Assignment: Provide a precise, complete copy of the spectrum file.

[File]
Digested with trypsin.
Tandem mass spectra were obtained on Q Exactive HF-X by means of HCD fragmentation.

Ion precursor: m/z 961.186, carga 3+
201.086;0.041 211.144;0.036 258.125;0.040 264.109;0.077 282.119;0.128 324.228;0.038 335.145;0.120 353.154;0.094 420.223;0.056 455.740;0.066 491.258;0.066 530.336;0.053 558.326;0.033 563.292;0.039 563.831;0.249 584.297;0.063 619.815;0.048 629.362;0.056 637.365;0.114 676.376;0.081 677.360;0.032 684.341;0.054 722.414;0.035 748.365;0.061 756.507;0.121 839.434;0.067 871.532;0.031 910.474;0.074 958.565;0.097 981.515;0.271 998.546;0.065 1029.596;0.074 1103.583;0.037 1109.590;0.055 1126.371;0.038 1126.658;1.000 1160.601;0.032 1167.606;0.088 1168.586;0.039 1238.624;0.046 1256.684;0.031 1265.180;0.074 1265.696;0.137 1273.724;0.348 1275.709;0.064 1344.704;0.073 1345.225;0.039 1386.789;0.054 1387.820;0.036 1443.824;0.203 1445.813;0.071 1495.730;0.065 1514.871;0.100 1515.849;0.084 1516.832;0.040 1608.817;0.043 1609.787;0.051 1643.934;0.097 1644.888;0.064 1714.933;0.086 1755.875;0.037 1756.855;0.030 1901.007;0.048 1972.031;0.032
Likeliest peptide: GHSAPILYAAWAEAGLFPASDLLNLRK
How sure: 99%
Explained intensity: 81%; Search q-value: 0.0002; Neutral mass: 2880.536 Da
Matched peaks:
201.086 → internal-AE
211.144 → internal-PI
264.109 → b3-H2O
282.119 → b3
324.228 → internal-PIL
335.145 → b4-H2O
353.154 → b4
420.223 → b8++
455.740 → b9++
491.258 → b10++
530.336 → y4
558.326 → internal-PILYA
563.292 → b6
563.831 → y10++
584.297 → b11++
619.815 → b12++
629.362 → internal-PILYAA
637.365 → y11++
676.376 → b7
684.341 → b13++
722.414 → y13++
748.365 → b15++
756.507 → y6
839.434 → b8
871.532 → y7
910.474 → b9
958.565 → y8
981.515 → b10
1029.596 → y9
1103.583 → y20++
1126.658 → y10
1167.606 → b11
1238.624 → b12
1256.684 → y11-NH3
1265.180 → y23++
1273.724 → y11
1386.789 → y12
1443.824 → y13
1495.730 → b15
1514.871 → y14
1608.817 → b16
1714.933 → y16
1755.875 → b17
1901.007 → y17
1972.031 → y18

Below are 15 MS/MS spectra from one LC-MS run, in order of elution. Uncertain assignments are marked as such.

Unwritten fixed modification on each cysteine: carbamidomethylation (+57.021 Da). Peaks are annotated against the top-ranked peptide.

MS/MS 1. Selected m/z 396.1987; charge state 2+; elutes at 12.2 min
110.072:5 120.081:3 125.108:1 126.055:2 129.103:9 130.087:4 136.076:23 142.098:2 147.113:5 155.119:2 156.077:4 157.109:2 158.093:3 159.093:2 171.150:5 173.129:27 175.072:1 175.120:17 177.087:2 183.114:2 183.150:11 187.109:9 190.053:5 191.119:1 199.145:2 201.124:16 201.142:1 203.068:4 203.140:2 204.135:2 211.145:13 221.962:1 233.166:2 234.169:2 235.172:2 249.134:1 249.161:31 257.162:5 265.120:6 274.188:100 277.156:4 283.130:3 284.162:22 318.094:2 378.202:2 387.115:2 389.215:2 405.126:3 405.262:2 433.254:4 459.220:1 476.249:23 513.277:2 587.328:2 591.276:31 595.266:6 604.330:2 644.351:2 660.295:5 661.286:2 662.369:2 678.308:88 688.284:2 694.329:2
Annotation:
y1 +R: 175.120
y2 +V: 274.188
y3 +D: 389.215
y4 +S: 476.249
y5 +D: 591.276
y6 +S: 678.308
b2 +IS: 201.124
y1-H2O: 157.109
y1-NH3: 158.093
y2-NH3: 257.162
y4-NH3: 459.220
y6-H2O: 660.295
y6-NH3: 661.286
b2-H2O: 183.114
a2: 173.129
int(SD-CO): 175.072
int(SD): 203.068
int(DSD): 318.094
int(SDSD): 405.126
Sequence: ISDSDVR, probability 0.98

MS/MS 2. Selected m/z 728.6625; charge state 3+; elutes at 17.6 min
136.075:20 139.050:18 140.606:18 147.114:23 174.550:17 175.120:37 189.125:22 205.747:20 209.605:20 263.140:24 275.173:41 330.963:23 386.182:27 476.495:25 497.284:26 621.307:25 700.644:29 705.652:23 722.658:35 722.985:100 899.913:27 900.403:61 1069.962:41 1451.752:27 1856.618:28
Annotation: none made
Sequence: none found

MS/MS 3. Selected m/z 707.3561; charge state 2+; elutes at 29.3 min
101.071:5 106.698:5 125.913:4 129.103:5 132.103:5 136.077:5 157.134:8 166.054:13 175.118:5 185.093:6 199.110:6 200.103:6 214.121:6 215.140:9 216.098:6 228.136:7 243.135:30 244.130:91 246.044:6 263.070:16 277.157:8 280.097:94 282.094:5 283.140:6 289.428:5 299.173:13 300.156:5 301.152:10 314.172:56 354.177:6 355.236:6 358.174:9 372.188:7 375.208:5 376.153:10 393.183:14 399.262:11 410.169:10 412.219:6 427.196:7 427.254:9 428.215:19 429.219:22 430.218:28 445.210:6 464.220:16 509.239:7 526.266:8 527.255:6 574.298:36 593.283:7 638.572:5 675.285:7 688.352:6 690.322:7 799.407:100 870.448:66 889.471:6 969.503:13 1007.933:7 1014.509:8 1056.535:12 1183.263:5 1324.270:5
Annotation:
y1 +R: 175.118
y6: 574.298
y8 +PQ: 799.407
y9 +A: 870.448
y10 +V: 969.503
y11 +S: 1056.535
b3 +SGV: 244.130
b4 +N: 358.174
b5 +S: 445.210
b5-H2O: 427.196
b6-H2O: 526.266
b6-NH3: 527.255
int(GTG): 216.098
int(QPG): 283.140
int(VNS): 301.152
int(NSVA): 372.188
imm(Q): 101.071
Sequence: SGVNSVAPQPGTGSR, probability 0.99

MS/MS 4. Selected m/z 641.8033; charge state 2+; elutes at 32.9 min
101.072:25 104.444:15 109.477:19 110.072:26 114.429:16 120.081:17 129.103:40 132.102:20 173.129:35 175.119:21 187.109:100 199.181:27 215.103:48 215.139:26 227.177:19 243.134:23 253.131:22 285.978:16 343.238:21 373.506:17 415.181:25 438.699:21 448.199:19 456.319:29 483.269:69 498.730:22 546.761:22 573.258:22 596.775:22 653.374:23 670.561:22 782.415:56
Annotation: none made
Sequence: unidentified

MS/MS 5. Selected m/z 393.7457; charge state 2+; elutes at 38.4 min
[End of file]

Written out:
Digested with trypsin.
Tandem mass spectra were obtained on Q Exactive HF-X by means of HCD fragmentation.

Ion precursor: m/z 961.186, carga 3+
201.086;0.041 211.144;0.036 258.125;0.040 264.109;0.077 282.119;0.128 324.228;0.038 335.145;0.120 353.154;0.094 420.223;0.056 455.740;0.066 491.258;0.066 530.336;0.053 558.326;0.033 563.292;0.039 563.831;0.249 584.297;0.063 619.815;0.048 629.362;0.056 637.365;0.114 676.376;0.081 677.360;0.032 684.341;0.054 722.414;0.035 748.365;0.061 756.507;0.121 839.434;0.067 871.532;0.031 910.474;0.074 958.565;0.097 981.515;0.271 998.546;0.065 1029.596;0.074 1103.583;0.037 1109.590;0.055 1126.371;0.038 1126.658;1.000 1160.601;0.032 1167.606;0.088 1168.586;0.039 1238.624;0.046 1256.684;0.031 1265.180;0.074 1265.696;0.137 1273.724;0.348 1275.709;0.064 1344.704;0.073 1345.225;0.039 1386.789;0.054 1387.820;0.036 1443.824;0.203 1445.813;0.071 1495.730;0.065 1514.871;0.100 1515.849;0.084 1516.832;0.040 1608.817;0.043 1609.787;0.051 1643.934;0.097 1644.888;0.064 1714.933;0.086 1755.875;0.037 1756.855;0.030 1901.007;0.048 1972.031;0.032
Likeliest peptide: GHSAPILYAAWAEAGLFPASDLLNLRK
How sure: 99%
Explained intensity: 81%; Search q-value: 0.0002; Neutral mass: 2880.536 Da
Matched peaks:
201.086 → internal-AE
211.144 → internal-PI
264.109 → b3-H2O
282.119 → b3
324.228 → internal-PIL
335.145 → b4-H2O
353.154 → b4
420.223 → b8++
455.740 → b9++
491.258 → b10++
530.336 → y4
558.326 → internal-PILYA
563.292 → b6
563.831 → y10++
584.297 → b11++
619.815 → b12++
629.362 → internal-PILYAA
637.365 → y11++
676.376 → b7
684.341 → b13++
722.414 → y13++
748.365 → b15++
756.507 → y6
839.434 → b8
871.532 → y7
910.474 → b9
958.565 → y8
981.515 → b10
1029.596 → y9
1103.583 → y20++
1126.658 → y10
1167.606 → b11
1238.624 → b12
1256.684 → y11-NH3
1265.180 → y23++
1273.724 → y11
1386.789 → y12
1443.824 → y13
1495.730 → b15
1514.871 → y14
1608.817 → b16
1714.933 → y16
1755.875 → b17
1901.007 → y17
1972.031 → y18

Below are 15 MS/MS spectra from one LC-MS run, in order of elution. Uncertain assignments are marked as such.

Unwritten fixed modification on each cysteine: carbamidomethylation (+57.021 Da). Peaks are annotated against the top-ranked peptide.

MS/MS 1. Selected m/z 396.1987; charge state 2+; elutes at 12.2 min
110.072:5 120.081:3 125.108:1 126.055:2 129.103:9 130.087:4 136.076:23 142.098:2 147.113:5 155.119:2 156.077:4 157.109:2 158.093:3 159.093:2 171.150:5 173.129:27 175.072:1 175.120:17 177.087:2 183.114:2 183.150:11 187.109:9 190.053:5 191.119:1 199.145:2 201.124:16 201.142:1 203.068:4 203.140:2 204.135:2 211.145:13 221.962:1 233.166:2 234.169:2 235.172:2 249.134:1 249.161:31 257.162:5 265.120:6 274.188:100 277.156:4 283.130:3 284.162:22 318.094:2 378.202:2 387.115:2 389.215:2 405.126:3 405.262:2 433.254:4 459.220:1 476.249:23 513.277:2 587.328:2 591.276:31 595.266:6 604.330:2 644.351:2 660.295:5 661.286:2 662.369:2 678.308:88 688.284:2 694.329:2
Annotation:
y1 +R: 175.120
y2 +V: 274.188
y3 +D: 389.215
y4 +S: 476.249
y5 +D: 591.276
y6 +S: 678.308
b2 +IS: 201.124
y1-H2O: 157.109
y1-NH3: 158.093
y2-NH3: 257.162
y4-NH3: 459.220
y6-H2O: 660.295
y6-NH3: 661.286
b2-H2O: 183.114
a2: 173.129
int(SD-CO): 175.072
int(SD): 203.068
int(DSD): 318.094
int(SDSD): 405.126
Sequence: ISDSDVR, probability 0.98

MS/MS 2. Selected m/z 728.6625; charge state 3+; elutes at 17.6 min
136.075:20 139.050:18 140.606:18 147.114:23 174.550:17 175.120:37 189.125:22 205.747:20 209.605:20 263.140:24 275.173:41 330.963:23 386.182:27 476.495:25 497.284:26 621.307:25 700.644:29 705.652:23 722.658:35 722.985:100 899.913:27 900.403:61 1069.962:41 1451.752:27 1856.618:28
Annotation: none made
Sequence: none found

MS/MS 3. Selected m/z 707.3561; charge state 2+; elutes at 29.3 min
101.071:5 106.698:5 125.913:4 129.103:5 132.103:5 136.077:5 157.134:8 166.054:13 175.118:5 185.093:6 199.110:6 200.103:6 214.121:6 215.140:9 216.098:6 228.136:7 243.135:30 244.130:91 246.044:6 263.070:16 277.157:8 280.097:94 282.094:5 283.140:6 289.428:5 299.173:13 300.156:5 301.152:10 314.172:56 354.177:6 355.236:6 358.174:9 372.188:7 375.208:5 376.153:10 393.183:14 399.262:11 410.169:10 412.219:6 427.196:7 427.254:9 428.215:19 429.219:22 430.218:28 445.210:6 464.220:16 509.239:7 526.266:8 527.255:6 574.298:36 593.283:7 638.572:5 675.285:7 688.352:6 690.322:7 799.407:100 870.448:66 889.471:6 969.503:13 1007.933:7 1014.509:8 1056.535:12 1183.263:5 1324.270:5
Annotation:
y1 +R: 175.118
y6: 574.298
y8 +PQ: 799.407
y9 +A: 870.448
y10 +V: 969.503
y11 +S: 1056.535
b3 +SGV: 244.130
b4 +N: 358.174
b5 +S: 445.210
b5-H2O: 427.196
b6-H2O: 526.266
b6-NH3: 527.255
int(GTG): 216.098
int(QPG): 283.140
int(VNS): 301.152
int(NSVA): 372.188
imm(Q): 101.071
Sequence: SGVNSVAPQPGTGSR, probability 0.99

MS/MS 4. Selected m/z 641.8033; charge state 2+; elutes at 32.9 min
101.072:25 104.444:15 109.477:19 110.072:26 114.429:16 120.081:17 129.103:40 132.102:20 173.129:35 175.119:21 187.109:100 199.181:27 215.103:48 215.139:26 227.177:19 243.134:23 253.131:22 285.978:16 343.238:21 373.506:17 415.181:25 438.699:21 448.199:19 456.319:29 483.269:69 498.730:22 546.761:22 573.258:22 596.775:22 653.374:23 670.561:22 782.415:56
Annotation: none made
Sequence: unidentified

MS/MS 5. Selected m/z 393.7457; charge state 2+; elutes at 38.4 min